Desktop computer

Why Are My PC Speakers and Headphones Making Weird Noises?

If you’re using a desktop PC, you might have heard odd noises coming from your speakers or headphones at times. It may sound like a buzzing or whining when doing basic tasks, sometimes escalating with more intense use like games or streaming movies. To solve the problem, you’ll need to figure out what’s causing it.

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Where Speaker Noise Can Come From

There are dozens, maybe hundreds of explanations for unwanted sounds coming from your speakers. Luckily, the most common issues are fairly obvious. Broadly speaking, we can break them down into three categories: problems that originate from the physical speakers, the cable connection, and from the PC itself.

It’s easy enough to nail down which part of your speaker setup is at fault. To see if the speakers are the problem, simply plug them into an audio source other than your PC—like a phone or an MP3 player. Note that it’s perfectly normal to hear pops and buzzes as you disconnect the audio jack and plug it into something else, but if you continue to hear electronic interference even after plugging it in, you can rule out your PC as the problem. You can perform the same test in reverse, too: get another set of speakers or headphones and plug them into your PC. If you still hear the unwanted noises, your PC is likely to blame.

If the problems continue (and it’s possible to use another cable with your speakers or headphones), then try replacing the cable. If you hear clearer sound with no interference, then the cable was the likely culprit. Usually this means that either the connector on the end has some kind of physical defect causing a poor connection with the audio source, or the cable itself is poorly shielded. What you’re hearing is electromagnetic interference from your PC or other electrical devices in the room. The fix here is simple enough: just use a different cable, preferably one with a high-quality jack and better shielding.

If the speakers are the problem, it’s likely that they’re damaged. You might be able to isolate specifically which speaker is damaged by listening closely, especially if…

Seven Useful Chromebook Tricks You Should Know About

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Chromebooks aren’t like traditional laptops. While they’re much simpler, they still have various useful features you may not know about. From accessing remote computers and printing to wiping your personal data, recovering Chrome OS, and installing desktop Linux, these tricks will help you get the most out of your Chromebook.

Control Who Can Log In

Chromebooks are marketed as laptops “for everyone.” By default, anyone with your laptop can pick it up, plug in their Google account, and log in. They won’t be able to access your data, but they will be able to use the machine with their own Chrome setup.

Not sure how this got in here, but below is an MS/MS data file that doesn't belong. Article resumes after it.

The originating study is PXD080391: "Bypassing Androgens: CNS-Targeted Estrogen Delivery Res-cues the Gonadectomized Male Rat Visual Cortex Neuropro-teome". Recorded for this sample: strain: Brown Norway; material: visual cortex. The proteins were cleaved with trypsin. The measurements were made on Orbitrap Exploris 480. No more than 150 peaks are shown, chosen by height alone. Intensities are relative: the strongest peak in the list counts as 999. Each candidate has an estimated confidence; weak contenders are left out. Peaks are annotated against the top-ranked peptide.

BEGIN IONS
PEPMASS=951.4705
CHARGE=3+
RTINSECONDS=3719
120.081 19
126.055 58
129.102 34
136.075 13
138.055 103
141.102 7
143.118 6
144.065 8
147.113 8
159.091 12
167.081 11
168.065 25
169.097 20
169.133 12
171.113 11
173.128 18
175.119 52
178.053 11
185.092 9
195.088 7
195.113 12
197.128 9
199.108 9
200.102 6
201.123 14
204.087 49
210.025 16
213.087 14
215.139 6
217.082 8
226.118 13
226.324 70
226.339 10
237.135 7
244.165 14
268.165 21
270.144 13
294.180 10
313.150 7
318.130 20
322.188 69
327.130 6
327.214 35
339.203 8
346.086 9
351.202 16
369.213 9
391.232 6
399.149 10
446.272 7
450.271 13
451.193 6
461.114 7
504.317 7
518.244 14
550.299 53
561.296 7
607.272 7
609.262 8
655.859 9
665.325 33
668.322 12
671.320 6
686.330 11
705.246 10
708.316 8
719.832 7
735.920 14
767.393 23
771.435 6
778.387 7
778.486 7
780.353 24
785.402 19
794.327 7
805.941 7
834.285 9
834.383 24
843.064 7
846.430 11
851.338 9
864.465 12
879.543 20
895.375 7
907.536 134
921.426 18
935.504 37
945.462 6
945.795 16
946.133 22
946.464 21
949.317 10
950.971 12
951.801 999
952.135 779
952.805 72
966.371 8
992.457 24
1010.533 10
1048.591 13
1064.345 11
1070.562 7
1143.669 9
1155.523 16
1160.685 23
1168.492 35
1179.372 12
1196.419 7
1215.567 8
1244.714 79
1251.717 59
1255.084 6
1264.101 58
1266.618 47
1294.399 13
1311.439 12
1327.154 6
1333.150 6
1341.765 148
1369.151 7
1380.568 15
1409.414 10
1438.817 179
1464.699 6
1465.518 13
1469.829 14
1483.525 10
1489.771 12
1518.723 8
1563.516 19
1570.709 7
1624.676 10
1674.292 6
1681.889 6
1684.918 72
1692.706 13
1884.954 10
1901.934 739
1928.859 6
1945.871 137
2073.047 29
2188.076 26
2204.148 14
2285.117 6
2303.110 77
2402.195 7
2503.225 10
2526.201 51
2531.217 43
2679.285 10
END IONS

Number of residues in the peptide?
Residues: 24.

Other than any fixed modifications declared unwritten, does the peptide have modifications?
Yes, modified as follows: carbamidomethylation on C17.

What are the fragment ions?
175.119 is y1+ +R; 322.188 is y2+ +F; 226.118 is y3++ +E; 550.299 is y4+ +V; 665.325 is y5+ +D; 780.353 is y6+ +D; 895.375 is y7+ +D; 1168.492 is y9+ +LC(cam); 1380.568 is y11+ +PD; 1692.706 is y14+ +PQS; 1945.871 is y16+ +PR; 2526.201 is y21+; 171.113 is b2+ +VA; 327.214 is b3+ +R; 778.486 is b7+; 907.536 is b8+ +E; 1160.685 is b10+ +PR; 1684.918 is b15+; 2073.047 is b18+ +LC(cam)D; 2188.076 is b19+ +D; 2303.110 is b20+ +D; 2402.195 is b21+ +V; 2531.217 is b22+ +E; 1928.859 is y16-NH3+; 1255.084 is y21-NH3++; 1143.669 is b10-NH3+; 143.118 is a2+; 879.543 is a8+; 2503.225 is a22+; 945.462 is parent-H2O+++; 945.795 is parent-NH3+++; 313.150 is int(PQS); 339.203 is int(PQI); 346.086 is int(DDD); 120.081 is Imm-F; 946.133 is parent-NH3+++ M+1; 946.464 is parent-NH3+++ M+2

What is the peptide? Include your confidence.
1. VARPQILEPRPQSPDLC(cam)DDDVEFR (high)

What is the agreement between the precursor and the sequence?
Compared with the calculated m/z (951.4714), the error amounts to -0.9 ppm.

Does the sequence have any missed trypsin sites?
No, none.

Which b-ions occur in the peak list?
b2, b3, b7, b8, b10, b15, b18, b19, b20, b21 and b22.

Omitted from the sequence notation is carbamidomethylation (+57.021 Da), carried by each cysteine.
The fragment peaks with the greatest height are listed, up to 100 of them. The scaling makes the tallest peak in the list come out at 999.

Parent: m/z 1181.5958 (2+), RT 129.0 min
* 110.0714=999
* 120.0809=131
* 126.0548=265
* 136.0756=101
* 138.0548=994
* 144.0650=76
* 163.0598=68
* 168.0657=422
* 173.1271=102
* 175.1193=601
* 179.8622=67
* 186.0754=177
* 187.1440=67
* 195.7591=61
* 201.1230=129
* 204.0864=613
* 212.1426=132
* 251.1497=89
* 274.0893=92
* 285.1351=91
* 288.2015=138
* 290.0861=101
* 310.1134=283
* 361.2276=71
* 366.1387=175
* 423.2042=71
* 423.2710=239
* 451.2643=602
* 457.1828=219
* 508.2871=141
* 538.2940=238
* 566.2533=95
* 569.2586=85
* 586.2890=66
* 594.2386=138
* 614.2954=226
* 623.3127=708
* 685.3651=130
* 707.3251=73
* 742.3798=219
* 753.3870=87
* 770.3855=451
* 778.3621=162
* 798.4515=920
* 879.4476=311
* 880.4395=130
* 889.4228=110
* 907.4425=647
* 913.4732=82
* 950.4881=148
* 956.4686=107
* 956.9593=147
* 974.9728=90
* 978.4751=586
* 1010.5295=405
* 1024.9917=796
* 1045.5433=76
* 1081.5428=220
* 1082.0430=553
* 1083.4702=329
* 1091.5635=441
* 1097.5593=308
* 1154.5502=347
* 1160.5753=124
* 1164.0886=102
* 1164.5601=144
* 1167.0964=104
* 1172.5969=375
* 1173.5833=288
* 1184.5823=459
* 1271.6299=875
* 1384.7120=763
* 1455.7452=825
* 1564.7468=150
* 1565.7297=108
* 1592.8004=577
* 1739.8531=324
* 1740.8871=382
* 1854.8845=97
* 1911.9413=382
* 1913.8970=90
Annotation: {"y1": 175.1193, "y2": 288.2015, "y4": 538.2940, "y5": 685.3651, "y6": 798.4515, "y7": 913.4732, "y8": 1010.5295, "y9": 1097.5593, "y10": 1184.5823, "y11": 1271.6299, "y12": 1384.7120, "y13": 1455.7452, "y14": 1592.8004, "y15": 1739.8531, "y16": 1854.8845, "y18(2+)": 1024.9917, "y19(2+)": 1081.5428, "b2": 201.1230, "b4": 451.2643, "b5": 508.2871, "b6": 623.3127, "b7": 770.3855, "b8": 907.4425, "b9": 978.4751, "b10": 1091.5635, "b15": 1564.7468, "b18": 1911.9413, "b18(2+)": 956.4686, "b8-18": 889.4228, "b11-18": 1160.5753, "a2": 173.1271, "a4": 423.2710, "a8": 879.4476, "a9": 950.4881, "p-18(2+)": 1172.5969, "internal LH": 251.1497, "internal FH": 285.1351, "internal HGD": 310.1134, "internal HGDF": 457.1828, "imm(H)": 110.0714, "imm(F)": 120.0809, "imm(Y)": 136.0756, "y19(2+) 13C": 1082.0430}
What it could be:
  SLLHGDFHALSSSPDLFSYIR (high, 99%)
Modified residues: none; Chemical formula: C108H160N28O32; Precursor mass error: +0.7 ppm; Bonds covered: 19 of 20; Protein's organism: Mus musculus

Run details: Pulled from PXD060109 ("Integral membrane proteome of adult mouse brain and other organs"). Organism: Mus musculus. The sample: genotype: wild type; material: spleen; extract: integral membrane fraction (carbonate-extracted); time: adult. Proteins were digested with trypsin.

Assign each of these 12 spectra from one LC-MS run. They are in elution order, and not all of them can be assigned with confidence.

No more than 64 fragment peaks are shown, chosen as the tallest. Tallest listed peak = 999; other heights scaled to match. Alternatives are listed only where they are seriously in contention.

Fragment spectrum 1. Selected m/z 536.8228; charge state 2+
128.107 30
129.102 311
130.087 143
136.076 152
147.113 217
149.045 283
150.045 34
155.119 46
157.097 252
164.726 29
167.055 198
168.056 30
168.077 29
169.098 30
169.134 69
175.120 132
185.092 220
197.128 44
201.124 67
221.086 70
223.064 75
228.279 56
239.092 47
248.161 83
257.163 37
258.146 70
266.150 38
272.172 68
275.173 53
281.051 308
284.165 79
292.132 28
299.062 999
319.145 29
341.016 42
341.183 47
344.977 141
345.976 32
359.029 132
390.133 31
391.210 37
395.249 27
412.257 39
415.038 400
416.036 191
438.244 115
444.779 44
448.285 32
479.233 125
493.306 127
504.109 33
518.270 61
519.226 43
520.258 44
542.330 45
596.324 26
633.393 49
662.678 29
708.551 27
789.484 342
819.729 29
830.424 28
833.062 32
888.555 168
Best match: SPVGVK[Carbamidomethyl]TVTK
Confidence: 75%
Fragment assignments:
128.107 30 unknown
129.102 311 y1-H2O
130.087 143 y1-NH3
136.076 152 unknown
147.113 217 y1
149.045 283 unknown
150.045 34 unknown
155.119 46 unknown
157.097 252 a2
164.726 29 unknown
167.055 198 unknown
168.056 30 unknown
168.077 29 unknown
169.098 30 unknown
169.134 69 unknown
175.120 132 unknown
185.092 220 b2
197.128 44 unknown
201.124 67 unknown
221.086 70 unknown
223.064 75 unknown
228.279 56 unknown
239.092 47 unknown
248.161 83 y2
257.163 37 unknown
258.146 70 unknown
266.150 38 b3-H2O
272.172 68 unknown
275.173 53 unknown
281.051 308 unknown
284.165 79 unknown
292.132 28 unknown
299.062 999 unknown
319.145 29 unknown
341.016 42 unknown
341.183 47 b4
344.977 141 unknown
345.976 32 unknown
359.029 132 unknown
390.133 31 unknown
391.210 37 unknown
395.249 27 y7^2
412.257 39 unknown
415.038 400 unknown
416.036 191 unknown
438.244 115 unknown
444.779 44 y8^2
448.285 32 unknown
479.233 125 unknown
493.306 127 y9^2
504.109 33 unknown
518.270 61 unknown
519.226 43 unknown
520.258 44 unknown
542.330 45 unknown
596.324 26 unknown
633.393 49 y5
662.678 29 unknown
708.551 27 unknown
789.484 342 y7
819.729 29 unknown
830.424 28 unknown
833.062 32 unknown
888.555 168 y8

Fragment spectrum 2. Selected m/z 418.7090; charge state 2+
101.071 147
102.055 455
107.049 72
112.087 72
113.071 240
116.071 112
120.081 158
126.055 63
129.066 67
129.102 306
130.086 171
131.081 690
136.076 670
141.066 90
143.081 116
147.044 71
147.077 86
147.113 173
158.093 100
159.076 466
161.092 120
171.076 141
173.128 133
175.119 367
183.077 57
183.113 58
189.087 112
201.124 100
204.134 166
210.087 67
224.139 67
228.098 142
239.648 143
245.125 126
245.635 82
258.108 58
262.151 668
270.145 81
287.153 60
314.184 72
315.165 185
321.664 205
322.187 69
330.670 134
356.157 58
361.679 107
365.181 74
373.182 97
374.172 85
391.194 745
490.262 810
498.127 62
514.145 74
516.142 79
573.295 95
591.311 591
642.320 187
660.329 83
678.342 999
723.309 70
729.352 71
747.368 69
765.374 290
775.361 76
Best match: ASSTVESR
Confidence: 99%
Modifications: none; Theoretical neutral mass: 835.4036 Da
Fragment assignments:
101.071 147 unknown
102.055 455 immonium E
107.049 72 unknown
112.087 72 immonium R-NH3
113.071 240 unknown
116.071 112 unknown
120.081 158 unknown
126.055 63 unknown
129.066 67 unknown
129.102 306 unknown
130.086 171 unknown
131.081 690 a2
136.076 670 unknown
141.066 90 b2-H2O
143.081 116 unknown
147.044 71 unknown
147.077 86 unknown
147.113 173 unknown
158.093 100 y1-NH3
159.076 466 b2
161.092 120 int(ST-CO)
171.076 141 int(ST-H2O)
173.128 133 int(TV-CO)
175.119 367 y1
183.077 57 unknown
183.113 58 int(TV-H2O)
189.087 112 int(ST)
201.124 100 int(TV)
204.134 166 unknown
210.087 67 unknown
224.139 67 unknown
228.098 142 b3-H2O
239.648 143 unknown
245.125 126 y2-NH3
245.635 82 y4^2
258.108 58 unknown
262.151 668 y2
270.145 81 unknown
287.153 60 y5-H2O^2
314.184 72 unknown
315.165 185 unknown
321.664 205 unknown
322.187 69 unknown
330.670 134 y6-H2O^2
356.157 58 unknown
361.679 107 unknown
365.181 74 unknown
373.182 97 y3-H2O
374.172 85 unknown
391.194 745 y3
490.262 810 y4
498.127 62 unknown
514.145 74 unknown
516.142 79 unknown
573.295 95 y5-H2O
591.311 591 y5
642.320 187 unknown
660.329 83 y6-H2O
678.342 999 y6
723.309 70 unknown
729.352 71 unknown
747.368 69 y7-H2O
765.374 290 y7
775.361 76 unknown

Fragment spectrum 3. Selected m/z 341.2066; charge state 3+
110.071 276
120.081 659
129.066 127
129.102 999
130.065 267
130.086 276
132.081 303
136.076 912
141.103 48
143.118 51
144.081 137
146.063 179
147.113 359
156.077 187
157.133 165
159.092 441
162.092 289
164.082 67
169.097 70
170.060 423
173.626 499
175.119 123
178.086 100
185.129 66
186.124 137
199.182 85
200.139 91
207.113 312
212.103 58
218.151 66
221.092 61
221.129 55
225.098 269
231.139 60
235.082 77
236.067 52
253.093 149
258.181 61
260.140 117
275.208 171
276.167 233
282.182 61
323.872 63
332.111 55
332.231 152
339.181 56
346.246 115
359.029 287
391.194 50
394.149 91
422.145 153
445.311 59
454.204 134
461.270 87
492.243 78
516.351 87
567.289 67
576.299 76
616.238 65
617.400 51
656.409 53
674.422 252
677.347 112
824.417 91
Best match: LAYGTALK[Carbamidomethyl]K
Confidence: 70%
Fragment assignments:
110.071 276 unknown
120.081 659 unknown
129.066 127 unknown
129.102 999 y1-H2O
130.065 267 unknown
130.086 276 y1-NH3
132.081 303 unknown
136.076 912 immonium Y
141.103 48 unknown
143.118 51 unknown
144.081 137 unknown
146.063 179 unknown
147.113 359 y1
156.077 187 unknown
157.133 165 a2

If you want to restrict access to your Chromebook, open the Settings menu by clicking the system tray and choosing the cog icon. From there, scroll down to the “People” section and click the Manage Other Users button.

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From here, you can choose how much (or little) you’d like to restrict the device from other users, up to and including locking everyone out who isn’t you. It’s your Chromebook, you can be selfish with it!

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Access Remote Windows, Mac, and Linux Desktops

You can’t run Windows programs on your Chromebook, but you can access remote Windows, Mac, and Linux desktops. The Chrome Web Store offers VNC clients for connecting to traditional VNC servers, but Chrome actually has Google-built remote desktop features as well. You can use this to access your desktop PC from a Chromebook or to remotely run that rare Windows application.

To do this, install the Chrome Remote Desktop app in Chrome on your PC. You can then activate the “Enable remote connections” option and connect to your PC from your Chromebook using the Chrome Remote Desktop app there.

This isn’t a Chrome OS-only feature, either. You can also use Google Chrome to remotely access Windows, Mac, and Linux PCs from any other type of PC, whether you have a Chromebook or not.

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Print a Document with Google Cloud Print

If you ever need to print something, you should be aware that you can’t plug printers directly into your Chromebook and print to them. However, you can set up Google Cloud Print and use it to remotely print to supported printers from your Chromebook.

To add a printer to your Chromebook, jump into the Settings menu and scroll down till you see “Show Advanced Settings.” Click that.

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Scroll down this menu to the “Google Cloud Print” section, then click the Manage button.

This Tiny PC That Fits in Your Pocket

Nearly everybody is packing quite a bit of processing power on their smartphone or tablet, but there’s a new piece of tech that’s smaller and even more powerful than anything you can get at the phone store. The Ockel Sirius B pocket PC is as powerful as a desktop computer, but it’s so small that you can carry it along with you while you work, study, or travel.

The simple design hides a powerful device, one that can run Windows 10 and includes 2GB of RAM, high-speed Wi-Fi connectivity, and the ability to connect to other…